I Left my Heart Somewhere Else. Relocate?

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Feb 15, 2007 2:08 am

There was this day, several years back, where I simply starred out the window and realized how beautiful life was. Every positive sensation simply channeled through my body and it inspired then and there, instantly. I remember watching the sun radiate the entire field and the mountains in the background offer a coy smile as to welcome the advent of Spring as the snow melted and the flowers bloomed. I remember going outside and bike to the ocean where the sounds of the waves gently caressed the white sandy beaches and soothe me to my soul. I remember that I continued to ride my bike for hours and hours. As day turned to night, I watched the sunset through the veil of tall majestic trees. From that day on, I truly realized how beautiful my city was and how infinitely happy I was to be a part of it. The next morning and every one after that, I woke out of bed with this superb sensation of feeling overjoyed in simply being alive. To this day, my city and its beauty haunts me. Although circumstances have changed and I’ve moved around the last several years, my heart still belongs to my hometown. Every time I see a picture of “my city,” my heart would ache a little bit and nostalgia would overcome me.

Anyways, sorry about the digression. My question is: HOW DOES SOMEONE IN OUR LINE OF WORK MOVE AND RELOCATE SOMEWHERE FAR?

Life has separated me from the city of which I love. Although I’ve lived “here” for the last few years, I don’t feel any affinity or ardor for my new city. It isn’t an ugly place but to me, it seems somewhat lifeless and static. Circumstances has compelled me to begin my financial advising / brokerage career here and I absolutely love everything about it. I am confident that I’ll make it big one day in this industry and I don’t question my ability to succeed. However, my one doubt which continues to manifests me is whether or not I can succeed “here.” I work to live and I want to return home to work one day. I’m also the kind of a guy who has unconditional loves towards his family and places them above all other priorities. Although we’ll have chances to visit, all of them are back home while I am here. Basically, I am wondering how viable it is to relocate one day? Is it feasible and will I be able to retain my book? I know moving back now is the obvious answer but it terms of a business plan and a marketing strategy, I have the perfect opportunity with the perfect company right here.  Ideally, I’d like to work here for 10-20 years, build up a book and move back home. If I were to accumulate a book of about 400 clients each with a sizeable net worth, how successful will I be to continue managing these relationships when I move 1,000 miles away? How feasible would it be for me to move?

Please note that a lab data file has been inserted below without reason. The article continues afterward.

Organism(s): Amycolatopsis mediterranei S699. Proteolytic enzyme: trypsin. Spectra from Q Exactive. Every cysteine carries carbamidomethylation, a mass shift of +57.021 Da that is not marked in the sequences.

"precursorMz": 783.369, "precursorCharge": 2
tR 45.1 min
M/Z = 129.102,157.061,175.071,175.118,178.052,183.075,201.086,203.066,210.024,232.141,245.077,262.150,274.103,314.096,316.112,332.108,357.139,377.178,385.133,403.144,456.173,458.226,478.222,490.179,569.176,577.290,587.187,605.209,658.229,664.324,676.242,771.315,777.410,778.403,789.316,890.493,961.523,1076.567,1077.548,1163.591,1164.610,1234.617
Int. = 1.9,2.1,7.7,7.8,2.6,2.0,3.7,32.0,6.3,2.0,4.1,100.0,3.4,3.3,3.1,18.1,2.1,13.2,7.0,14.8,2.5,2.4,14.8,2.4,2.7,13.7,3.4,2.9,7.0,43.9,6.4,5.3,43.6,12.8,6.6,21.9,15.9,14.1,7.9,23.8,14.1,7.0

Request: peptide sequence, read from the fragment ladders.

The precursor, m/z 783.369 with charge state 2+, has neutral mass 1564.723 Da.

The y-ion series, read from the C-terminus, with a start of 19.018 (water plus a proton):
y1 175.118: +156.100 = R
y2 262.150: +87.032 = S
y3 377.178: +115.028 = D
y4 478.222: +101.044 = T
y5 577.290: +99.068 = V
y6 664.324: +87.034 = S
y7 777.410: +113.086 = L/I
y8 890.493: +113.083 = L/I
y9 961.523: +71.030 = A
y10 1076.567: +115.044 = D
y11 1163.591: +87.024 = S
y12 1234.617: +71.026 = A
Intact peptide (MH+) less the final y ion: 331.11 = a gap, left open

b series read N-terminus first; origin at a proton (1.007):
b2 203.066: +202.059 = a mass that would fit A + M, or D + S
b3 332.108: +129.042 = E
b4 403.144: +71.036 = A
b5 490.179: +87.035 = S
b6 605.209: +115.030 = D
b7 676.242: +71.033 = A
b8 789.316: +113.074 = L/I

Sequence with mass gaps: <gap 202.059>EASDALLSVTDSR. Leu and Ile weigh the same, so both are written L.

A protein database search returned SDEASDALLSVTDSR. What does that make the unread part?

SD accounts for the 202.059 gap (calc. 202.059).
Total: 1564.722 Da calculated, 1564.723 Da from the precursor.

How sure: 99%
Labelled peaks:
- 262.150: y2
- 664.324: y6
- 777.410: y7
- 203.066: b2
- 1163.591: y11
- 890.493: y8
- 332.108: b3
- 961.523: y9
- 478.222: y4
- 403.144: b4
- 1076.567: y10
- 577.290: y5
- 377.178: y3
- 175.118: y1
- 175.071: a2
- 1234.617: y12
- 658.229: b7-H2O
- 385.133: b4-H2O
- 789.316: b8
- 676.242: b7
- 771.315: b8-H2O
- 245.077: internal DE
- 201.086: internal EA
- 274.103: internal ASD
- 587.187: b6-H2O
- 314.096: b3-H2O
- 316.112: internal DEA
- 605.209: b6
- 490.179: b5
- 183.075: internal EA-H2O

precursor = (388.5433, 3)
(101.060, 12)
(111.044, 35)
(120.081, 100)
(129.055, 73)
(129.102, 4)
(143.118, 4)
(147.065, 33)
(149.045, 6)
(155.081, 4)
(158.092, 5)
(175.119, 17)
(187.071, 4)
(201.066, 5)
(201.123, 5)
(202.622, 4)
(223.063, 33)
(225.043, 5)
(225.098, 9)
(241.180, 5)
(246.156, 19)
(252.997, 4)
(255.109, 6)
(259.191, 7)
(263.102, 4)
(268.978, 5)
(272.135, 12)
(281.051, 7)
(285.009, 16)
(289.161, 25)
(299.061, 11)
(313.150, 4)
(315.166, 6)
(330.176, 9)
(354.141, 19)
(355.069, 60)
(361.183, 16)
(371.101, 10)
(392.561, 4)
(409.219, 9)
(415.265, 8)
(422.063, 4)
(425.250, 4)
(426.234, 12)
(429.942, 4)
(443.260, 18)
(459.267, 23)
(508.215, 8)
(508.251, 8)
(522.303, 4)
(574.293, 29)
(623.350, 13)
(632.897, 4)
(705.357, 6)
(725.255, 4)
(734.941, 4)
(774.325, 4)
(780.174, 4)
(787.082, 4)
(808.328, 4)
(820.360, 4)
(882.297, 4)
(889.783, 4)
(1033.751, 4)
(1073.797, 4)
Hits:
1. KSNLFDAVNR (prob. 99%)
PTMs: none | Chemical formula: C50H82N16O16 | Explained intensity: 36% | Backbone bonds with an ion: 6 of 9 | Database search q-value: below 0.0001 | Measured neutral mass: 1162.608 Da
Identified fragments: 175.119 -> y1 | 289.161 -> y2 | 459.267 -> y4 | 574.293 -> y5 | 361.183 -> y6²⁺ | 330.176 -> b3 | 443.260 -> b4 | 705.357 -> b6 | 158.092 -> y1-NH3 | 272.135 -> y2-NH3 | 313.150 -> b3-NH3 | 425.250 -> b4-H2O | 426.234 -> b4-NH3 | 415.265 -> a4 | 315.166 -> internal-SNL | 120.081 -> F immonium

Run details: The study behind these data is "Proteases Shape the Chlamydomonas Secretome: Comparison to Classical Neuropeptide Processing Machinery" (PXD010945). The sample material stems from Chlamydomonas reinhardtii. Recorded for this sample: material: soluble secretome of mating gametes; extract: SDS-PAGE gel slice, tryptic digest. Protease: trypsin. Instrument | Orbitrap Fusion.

P.S. I apologize for the first paragraph: I was trying to paint a background picture but my passion took over. I’d love to move back but I also love what I have going on here. I simply want to know how would it be possible for me to relocate in the coming years. I want to get this monkey off my back as I love everything about this career. Lest I have any deafening regrets somewhere down the line, I want to get my biggest doubt eliminated or ameliorated.

Feb 15, 2007 8:25 am

Go to the city where you want to live, pick out a place to live, go back to where you live now, call a moving company, pack your stuff, let the movers put in their truck, and go meet them at the new place that you picked out to live.

Feb 15, 2007 10:34 am

MOVE NOW is THE answer.